Mileage – 124.13
Branches – 0
Cities – Lubbock, Canyon, Tulia, Amarillo
- Junctions –
Source: December 31, 2018 Interstate Route Log and Finders List
Many portions of IH 27 were designated directly over previously four-laned sections of U.S. 87.
Outside Lubbock, the last portion of Interstate 27 open to traffic was the easterly bypass of U.S. 87 between Happy and Canyon.
Interstate 27 was not an original Interstate highway. It was approved by the Federal Highway Administration on December 12, 1968. Approval by the Texas State Highway Commission followed on February 1, 1969.3 The last segment of Interstate 27 (from 19th Street to 54th Street in Lubbock) opened to traffic on September 3, 1992.4,5
The turbine interchange where IH 27 and IH 40 meet south of Downtown Amarillo was reconfigured during a $33 million, three-year project completed in 2001.
The exchange joining IH 27/U.S. 60-87 with IH 40/U.S. 287 in Amarillo originally lacked a direct ramp from IH 40 east to IH 27 south. Construction started in January 2017 built a new flyover replacing the previous ramp configuration using the frontage road system. The direct connector opened temporarily in September 2018, and permanently on November 15, 2018. Associated work through Spring 2019 widened the IH 27 bridge across SE 26th Avenue.6
North End – Amarillo, Texas
North West at
IH 27 directly replaced the alignments of U.S. 60/87 along Canyon Drive north and 36th Street east through south Amarillo. Turning toward IH 40, the freeway briefly shifts away from the historic U.S. highways (36th and Fillmore Streets) between Harrison Street and the 26th Avenue off-ramp (Exit 123A). Photo taken 04/24/17.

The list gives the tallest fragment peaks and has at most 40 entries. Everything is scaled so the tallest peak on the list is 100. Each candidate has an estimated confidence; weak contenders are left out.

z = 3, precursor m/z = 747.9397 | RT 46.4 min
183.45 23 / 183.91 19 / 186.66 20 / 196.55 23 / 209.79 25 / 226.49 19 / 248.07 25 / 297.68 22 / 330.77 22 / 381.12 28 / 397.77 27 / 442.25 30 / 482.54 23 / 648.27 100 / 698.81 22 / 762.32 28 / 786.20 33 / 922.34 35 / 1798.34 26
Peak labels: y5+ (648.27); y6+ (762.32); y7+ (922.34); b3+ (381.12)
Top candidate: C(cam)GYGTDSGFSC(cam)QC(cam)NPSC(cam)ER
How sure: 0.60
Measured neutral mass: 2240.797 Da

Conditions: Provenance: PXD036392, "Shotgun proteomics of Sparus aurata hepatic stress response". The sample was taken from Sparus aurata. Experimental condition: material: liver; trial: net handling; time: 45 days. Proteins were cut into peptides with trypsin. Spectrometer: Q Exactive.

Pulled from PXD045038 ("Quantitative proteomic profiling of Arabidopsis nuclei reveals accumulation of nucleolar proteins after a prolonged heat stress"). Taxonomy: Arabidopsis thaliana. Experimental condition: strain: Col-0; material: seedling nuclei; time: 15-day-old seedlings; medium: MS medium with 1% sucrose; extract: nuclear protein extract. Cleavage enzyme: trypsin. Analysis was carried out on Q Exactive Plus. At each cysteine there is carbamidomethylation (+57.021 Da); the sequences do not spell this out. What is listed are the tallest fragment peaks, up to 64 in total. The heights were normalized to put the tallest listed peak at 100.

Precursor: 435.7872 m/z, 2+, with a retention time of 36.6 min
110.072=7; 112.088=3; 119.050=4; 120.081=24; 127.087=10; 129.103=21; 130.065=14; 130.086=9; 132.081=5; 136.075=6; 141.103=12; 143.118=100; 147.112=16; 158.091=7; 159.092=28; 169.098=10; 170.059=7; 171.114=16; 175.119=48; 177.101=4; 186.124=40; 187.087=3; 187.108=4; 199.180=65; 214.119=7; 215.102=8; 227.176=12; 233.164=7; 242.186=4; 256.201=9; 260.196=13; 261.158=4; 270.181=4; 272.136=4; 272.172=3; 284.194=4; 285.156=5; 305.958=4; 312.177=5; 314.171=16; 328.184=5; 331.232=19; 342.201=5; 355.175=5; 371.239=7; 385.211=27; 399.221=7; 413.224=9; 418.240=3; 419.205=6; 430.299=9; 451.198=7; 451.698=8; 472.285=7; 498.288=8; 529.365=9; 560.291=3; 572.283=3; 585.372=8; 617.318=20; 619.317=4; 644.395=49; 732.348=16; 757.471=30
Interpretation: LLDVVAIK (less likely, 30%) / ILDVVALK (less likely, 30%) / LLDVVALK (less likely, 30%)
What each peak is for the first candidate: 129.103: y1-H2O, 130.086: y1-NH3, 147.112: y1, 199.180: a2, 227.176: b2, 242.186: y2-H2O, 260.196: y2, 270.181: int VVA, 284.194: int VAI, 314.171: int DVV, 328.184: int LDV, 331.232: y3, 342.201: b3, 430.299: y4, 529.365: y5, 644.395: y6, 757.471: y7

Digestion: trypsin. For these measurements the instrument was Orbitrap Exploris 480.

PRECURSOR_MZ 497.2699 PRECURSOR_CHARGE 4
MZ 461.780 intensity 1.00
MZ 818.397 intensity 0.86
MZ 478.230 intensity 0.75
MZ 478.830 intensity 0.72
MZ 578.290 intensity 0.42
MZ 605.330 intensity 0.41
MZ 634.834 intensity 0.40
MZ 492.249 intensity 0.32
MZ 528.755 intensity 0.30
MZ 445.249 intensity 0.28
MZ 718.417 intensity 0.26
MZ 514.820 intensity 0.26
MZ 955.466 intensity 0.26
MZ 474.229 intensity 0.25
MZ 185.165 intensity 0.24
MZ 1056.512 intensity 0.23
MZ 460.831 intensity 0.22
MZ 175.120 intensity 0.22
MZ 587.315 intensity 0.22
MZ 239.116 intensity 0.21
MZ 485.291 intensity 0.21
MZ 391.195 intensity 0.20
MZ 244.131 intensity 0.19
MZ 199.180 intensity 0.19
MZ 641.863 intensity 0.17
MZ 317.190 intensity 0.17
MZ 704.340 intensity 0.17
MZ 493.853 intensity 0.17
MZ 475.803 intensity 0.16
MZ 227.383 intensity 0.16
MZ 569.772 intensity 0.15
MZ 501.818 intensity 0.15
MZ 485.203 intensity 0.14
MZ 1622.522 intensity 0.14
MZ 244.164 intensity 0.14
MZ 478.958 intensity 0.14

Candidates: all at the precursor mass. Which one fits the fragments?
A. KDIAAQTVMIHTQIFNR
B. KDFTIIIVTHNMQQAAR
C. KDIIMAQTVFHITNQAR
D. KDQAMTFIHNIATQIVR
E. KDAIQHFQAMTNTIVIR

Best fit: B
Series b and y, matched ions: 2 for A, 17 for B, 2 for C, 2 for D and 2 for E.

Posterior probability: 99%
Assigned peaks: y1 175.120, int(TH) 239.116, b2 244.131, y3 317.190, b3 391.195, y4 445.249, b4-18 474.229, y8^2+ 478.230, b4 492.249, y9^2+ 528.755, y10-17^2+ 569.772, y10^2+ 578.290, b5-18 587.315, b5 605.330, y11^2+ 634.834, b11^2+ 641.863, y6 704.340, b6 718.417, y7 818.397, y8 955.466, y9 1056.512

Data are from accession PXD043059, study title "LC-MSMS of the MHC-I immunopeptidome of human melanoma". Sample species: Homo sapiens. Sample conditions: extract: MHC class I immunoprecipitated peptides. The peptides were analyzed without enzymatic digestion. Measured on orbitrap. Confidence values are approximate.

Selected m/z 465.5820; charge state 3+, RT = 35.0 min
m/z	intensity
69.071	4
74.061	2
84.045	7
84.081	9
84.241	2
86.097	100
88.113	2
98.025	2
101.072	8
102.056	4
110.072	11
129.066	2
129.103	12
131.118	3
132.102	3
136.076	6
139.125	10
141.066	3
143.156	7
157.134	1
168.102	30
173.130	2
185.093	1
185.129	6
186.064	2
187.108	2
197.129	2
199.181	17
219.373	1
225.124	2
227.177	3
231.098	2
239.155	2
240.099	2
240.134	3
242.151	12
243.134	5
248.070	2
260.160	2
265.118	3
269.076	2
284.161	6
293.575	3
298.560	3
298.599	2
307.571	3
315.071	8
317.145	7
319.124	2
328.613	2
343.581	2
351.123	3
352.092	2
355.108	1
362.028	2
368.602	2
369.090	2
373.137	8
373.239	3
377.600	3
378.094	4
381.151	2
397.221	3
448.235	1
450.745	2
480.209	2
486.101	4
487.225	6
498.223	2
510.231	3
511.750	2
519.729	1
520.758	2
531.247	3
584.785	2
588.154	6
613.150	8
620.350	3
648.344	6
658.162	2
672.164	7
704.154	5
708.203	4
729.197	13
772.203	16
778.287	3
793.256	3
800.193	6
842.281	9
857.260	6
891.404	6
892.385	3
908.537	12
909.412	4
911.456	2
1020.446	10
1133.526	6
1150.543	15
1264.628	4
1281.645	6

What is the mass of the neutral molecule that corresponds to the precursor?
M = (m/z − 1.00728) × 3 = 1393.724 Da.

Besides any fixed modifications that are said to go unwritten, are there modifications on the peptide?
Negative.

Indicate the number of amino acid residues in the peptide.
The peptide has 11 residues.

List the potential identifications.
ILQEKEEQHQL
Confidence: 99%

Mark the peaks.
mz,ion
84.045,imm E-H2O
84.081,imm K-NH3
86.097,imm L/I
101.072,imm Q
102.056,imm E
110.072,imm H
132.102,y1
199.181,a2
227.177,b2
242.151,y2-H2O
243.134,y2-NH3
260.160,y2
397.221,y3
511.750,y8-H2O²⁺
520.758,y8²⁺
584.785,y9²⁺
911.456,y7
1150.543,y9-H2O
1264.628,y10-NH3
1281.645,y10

East South at
An auxiliary lane opens along IH 40 east from Washington Street to IH 27 and U.S. 60-87-287 at Exit 70. U.S. 60 angles northeast from Hereford to combine with U.S. 87 and IH 27 north from Canyon. Beyond the overlap with U.S. 87-287 through Downtown Amarillo, U.S. 60 ventures northeast to Panhandle, Pampa and Canadian. Photo taken 05/05/12.
Exit 70 parts ways with IH 40 east at the Tyler Street underpass. IH 27 south reaches the Lubbuck city limits in 115 miles. U.S. 87/287 north overlap from Amarillo to Dumas. U.S. 87 angles northwest to Clayton, New Mexico, then turns north to follow the Interstate 25 corridor, while U.S. 287 follows the Ports to Plains Corridor north to Interstate 70 near Limon. Photo taken 05/05/12.
West North at
South End / 82nd Street – Lubbock, Texas
- “San Angelo Leaders Approve TxDOT I-27 Interstate Feasibility Study.” SanAngeloLive.com. July 31, 2015.
- “City council endorses interstate extension through San Angelo.” San Angelo Standard-Times (TX), March 21, 2019.
- Interstate Highway No. 27. Texas Department of Transportation (TxDOT), Highway Designation File.
- “From Anywhere to Everywhere: The Development of the Interstate Highway System in Texas.”
http://tti.tamu.edu/interstate_anniversary/white_paper/by Penny Beaumont, Rhonda Brinkmann, David Ellis, Chris Pourteau, and Brandon V. Webb, Texas Transportation Institute, page 29.
- Celebrating the 50th Anniversary of the Eisenhower Interstate Highway System: Previous Interstate Facts of the Day by the Federal Highway Administration (FHWA).
- “Direct connector between I-27 south and I-40 east permanently opens.” KVII-TV7 (Amarillo, TX), November 16, 2018.
Page updated August 20, 2019.